“When you have a baby, you set off an explosion in your marriage, and when the dust settles, your marriage is different from what it was. Not better, necessarily; not worse, necessarily; but different.”
Not to be vain, but we write a blog about intentional marriage. We get along really well. Kind of freakishly well. So, I didn’t think we’d struggle as much as we did when Rooney arrived.
The truth? My maternity leave was ROUGH on us. Almost daily we had a blip. And by blip I mean argument. Whether it was because Eric didn’t walk in the door and directly come sit by me on the couch to ask how my day was, or because I thought it should be his turn to feed her since I just did the last five times, or because he wanted to talk about something that wasn’t about the baby, or because Rooney was crying and we didn’t know how to make it stop. (That can seriously make you crazy.)
I was pretty sure I had the harder job of staying at home all day with a baby who was entirely dependent.
And he was working hard, too. He would get up with me to feed her during the night, and then wasn’t able to nap during the day. He had to bring home the bacon instead of bond with our daughter.
We didn’t know how to parent as a team; how to fit this little thing into our marriage.
We were each giving all that we had, and we were empty and irritable.
Our true colors came out in those moments.
Adding a baby to your family is a big change. And it’s easy to be distracted by the baby or the laundry or the dishes and not pay attention to your spouse and what he or she needs.
I just want to say…give it time. Get through it one day at a time, and at some point you will find yourself on the other side. Let things settle and know there will be an adjustment period. I’m wondering if it will take an entire year for us to feel like we’ve got the hang of it. Sure, it has already gotten a lot better. But it’s not like it was before Rooney. (Mini-success: date night feels more like it used to!)
Our experience made it so clear to me how important it was for us to have a strong foundation BEFORE we introduced a baby. To have years of trust and loyalty built up. Because when we mess up, I know that we’re fine. I don’t dwell on it. Yes, it makes me sad, but I can’t let it ruin my day; there is no time for that. Our daughter needs us to pull it together. So we always circle back and apologize and forgive. We do it in front of Rooney. I don’t think you can show your children too early what a strong marriage looks like.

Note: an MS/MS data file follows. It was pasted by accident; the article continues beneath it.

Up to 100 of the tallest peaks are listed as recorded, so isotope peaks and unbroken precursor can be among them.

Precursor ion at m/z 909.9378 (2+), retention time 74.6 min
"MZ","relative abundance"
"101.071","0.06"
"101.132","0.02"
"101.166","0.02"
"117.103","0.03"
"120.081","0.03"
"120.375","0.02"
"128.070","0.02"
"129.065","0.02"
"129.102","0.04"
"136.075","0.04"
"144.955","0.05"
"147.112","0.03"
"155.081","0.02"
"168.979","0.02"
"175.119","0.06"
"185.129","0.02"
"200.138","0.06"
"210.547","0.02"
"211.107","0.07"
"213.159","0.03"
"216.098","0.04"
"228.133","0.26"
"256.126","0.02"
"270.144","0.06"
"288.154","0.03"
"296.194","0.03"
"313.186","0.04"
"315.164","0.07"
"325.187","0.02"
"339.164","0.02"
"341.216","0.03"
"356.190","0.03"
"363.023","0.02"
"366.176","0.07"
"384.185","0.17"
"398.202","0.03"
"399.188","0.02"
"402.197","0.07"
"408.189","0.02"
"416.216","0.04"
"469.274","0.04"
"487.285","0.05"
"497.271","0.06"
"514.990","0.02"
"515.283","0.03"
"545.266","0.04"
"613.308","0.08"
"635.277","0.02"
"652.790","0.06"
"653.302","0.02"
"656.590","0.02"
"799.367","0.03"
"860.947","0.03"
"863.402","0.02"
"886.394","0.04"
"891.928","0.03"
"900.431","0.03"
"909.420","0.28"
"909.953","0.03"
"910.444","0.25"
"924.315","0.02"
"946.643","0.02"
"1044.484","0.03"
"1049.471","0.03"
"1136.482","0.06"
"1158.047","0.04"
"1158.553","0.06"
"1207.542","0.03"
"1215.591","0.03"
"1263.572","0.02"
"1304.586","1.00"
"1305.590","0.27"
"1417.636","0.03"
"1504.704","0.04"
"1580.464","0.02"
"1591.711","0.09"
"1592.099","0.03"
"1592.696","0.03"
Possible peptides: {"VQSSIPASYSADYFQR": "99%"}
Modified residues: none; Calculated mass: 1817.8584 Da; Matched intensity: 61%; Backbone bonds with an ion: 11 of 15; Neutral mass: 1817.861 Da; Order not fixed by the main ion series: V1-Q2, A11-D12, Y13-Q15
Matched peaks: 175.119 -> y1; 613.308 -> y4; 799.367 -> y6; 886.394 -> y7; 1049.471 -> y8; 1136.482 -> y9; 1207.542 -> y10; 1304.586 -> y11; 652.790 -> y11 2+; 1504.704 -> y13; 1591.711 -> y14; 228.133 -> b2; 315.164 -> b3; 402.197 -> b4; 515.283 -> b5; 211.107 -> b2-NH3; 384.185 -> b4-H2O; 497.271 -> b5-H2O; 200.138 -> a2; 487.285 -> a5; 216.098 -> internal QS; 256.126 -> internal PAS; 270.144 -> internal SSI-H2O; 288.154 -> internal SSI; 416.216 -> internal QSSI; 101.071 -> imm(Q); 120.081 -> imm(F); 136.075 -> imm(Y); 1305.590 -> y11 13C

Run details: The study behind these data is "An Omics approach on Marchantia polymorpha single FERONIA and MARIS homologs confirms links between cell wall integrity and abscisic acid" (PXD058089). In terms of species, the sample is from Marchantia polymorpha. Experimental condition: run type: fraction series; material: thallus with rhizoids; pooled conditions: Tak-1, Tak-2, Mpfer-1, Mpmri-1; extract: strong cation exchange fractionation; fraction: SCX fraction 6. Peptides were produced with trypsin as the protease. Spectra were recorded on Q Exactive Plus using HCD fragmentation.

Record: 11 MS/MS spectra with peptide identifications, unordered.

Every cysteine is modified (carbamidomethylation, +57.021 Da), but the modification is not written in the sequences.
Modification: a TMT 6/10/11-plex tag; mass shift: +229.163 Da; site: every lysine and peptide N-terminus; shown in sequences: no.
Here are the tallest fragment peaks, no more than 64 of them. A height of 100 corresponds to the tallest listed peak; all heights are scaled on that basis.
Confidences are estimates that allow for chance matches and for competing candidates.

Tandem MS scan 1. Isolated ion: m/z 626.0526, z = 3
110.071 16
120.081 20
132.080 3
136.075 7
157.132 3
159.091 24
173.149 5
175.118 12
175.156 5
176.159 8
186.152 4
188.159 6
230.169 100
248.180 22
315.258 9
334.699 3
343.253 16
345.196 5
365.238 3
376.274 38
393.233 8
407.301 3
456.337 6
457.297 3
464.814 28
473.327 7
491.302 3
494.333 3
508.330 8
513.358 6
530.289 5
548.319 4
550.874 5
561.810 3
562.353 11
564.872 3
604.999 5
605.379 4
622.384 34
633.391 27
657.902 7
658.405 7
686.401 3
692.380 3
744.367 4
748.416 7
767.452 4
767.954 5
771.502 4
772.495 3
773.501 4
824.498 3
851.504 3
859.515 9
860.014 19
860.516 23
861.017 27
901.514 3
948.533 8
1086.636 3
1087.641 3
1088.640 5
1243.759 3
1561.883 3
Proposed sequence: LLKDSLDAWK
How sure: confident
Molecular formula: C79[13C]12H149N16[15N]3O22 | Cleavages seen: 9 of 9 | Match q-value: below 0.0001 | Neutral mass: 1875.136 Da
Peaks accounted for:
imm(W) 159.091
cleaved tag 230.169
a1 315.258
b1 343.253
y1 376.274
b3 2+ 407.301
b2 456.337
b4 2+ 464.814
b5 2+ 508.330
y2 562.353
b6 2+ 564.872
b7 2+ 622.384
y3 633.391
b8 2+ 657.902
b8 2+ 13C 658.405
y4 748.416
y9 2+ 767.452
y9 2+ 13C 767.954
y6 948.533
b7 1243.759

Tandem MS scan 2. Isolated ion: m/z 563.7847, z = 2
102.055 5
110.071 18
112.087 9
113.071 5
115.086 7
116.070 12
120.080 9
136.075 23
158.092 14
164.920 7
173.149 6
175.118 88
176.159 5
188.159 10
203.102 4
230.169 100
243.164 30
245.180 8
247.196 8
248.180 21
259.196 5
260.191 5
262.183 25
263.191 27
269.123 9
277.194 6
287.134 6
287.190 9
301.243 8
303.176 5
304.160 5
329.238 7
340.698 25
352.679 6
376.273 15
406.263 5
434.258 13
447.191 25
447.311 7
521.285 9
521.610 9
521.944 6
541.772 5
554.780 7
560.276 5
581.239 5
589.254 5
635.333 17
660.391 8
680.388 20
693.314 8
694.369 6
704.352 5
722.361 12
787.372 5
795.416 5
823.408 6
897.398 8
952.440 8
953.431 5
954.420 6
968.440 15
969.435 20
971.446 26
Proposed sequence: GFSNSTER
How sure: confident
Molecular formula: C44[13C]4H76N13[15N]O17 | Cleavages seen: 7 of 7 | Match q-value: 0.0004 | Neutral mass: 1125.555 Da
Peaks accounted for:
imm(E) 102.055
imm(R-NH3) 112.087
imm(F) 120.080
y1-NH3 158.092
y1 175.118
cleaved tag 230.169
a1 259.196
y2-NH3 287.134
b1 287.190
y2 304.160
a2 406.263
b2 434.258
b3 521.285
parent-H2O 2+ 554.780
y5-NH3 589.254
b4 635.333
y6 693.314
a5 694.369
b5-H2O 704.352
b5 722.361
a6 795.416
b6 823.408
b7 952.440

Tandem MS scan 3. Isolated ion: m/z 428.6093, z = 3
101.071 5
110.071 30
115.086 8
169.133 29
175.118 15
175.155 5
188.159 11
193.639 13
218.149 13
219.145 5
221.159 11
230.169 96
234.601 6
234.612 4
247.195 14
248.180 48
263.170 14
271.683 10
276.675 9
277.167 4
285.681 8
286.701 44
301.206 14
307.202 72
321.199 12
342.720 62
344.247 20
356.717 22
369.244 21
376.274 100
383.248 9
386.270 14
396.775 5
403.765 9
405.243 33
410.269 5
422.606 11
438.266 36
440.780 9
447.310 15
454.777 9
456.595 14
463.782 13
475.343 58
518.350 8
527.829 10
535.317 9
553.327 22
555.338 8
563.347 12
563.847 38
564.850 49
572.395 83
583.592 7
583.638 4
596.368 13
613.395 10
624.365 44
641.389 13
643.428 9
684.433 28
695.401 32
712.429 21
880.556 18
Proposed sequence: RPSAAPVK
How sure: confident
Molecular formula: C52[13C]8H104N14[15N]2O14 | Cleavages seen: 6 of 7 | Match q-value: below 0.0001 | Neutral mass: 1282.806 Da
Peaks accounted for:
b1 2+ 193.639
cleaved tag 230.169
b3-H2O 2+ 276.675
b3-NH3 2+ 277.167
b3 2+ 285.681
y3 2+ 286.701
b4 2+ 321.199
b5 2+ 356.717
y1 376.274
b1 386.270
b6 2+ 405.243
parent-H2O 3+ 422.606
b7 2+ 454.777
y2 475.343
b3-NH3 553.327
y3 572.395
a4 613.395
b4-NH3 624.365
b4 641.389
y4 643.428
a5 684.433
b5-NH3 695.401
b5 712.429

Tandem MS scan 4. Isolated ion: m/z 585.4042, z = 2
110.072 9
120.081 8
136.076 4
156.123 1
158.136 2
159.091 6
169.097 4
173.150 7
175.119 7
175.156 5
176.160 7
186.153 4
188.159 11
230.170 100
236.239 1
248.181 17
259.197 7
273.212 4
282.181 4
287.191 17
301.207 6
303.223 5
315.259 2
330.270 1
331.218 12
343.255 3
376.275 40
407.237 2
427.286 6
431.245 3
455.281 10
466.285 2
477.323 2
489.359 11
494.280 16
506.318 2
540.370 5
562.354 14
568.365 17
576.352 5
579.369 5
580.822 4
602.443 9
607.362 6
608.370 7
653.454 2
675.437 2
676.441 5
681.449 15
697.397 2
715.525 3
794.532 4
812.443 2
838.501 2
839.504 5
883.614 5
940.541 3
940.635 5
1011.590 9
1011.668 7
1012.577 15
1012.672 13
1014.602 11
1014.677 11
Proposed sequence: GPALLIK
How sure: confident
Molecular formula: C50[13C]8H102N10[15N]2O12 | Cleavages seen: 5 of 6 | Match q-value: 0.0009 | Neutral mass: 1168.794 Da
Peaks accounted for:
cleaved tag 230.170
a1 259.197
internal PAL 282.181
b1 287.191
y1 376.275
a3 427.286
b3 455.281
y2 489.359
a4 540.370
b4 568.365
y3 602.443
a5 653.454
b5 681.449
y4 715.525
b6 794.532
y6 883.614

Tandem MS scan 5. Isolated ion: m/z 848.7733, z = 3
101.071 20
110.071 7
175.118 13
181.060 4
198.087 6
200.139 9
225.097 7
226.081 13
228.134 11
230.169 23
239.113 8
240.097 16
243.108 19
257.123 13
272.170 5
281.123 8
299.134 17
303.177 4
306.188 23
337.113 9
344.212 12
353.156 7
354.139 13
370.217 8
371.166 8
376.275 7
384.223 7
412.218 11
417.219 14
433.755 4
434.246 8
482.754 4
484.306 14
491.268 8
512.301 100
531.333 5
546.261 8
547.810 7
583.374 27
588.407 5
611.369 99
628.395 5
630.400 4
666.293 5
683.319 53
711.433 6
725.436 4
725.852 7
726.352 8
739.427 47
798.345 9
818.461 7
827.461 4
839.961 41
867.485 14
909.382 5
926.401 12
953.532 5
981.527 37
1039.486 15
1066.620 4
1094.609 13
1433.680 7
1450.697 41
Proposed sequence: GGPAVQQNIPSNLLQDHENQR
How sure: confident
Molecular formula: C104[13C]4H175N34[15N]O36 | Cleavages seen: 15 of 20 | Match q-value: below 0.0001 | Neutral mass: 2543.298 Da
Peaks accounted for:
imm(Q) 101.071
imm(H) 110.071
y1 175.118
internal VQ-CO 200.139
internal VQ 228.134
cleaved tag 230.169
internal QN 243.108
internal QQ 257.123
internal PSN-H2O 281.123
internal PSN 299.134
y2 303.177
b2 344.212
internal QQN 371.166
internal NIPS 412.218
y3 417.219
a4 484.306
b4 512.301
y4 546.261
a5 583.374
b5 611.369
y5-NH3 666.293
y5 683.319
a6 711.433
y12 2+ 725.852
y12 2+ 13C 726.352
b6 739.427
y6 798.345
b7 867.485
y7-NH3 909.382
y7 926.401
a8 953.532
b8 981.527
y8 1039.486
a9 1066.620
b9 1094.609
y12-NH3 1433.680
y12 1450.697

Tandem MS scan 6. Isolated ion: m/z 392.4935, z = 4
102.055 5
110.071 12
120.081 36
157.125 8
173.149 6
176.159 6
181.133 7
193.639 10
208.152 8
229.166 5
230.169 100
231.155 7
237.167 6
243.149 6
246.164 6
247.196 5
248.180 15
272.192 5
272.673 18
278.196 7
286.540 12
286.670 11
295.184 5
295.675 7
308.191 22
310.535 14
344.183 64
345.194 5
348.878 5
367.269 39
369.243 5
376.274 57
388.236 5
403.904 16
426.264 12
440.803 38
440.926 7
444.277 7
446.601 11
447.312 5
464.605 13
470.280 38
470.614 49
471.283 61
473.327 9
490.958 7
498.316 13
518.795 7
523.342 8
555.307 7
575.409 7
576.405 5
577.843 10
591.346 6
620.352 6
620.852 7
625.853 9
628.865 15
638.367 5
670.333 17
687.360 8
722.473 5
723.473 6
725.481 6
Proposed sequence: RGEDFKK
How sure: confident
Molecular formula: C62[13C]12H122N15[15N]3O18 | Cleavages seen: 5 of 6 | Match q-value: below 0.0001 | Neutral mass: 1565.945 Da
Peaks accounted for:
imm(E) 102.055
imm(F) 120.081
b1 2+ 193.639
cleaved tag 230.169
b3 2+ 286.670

How We Serve Each Other Now
- We trade night duty every other night. This means that on your night, the monitor is on your nightstand and you get up if she cries before her official wake-up time. (We typically get her up together in the morning.)
- We encourage each other to have alone time and to exercise, and watch Rooney while the other one is out.
- We each get one weekend morning to sleep in.
- Eric let me pick the Redbox movie the other night because he knew I needed a little romance in my life. (The Vow is so good!)
- When one of us is running low on patience or feeling down, the other one steps in.
Our New Routines
- We eat dinner after she goes to bed, so we can make the most of our time with Rooney and then focus on each other as we eat.
- The 10-minute rule happens after supper instead of after work.
- We’re watching Friday Night Lights on Netflix. We needed something that we were both interested in that we can connect on. To laugh together and cry together. We love that show!
- We carpool to work, and use that time to connect. We stop by each other’s desks during the day more often and eat lunch together. And we just set up iChat on our computers so we can talk throughout the day. It kind of feels like college again!
- We created a date night envelope so we can go out together at least once a month.
How do you and your spouse connect with young children at home?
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